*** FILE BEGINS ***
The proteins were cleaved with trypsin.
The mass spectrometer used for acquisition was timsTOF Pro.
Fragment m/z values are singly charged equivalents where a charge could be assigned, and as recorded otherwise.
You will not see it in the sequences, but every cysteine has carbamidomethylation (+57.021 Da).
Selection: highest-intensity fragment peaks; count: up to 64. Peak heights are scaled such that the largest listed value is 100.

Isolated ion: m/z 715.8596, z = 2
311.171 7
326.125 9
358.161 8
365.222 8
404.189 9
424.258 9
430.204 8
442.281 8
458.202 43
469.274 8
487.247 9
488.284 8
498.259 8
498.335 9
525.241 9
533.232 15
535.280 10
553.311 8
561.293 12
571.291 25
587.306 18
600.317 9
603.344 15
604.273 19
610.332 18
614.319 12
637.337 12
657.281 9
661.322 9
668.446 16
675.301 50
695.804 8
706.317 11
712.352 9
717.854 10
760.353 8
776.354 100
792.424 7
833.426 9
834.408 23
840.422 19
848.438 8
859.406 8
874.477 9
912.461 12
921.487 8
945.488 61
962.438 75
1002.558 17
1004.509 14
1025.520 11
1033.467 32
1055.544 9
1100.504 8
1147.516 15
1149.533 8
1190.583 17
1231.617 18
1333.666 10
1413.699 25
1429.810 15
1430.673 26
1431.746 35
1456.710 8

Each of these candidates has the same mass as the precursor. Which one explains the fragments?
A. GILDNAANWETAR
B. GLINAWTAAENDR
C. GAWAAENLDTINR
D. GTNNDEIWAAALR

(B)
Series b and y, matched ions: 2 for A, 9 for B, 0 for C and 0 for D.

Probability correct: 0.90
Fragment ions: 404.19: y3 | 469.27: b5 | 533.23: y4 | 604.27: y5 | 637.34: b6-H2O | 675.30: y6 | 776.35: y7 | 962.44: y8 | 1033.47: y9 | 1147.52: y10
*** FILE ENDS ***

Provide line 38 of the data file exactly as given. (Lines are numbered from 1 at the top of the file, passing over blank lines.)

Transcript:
695.804 8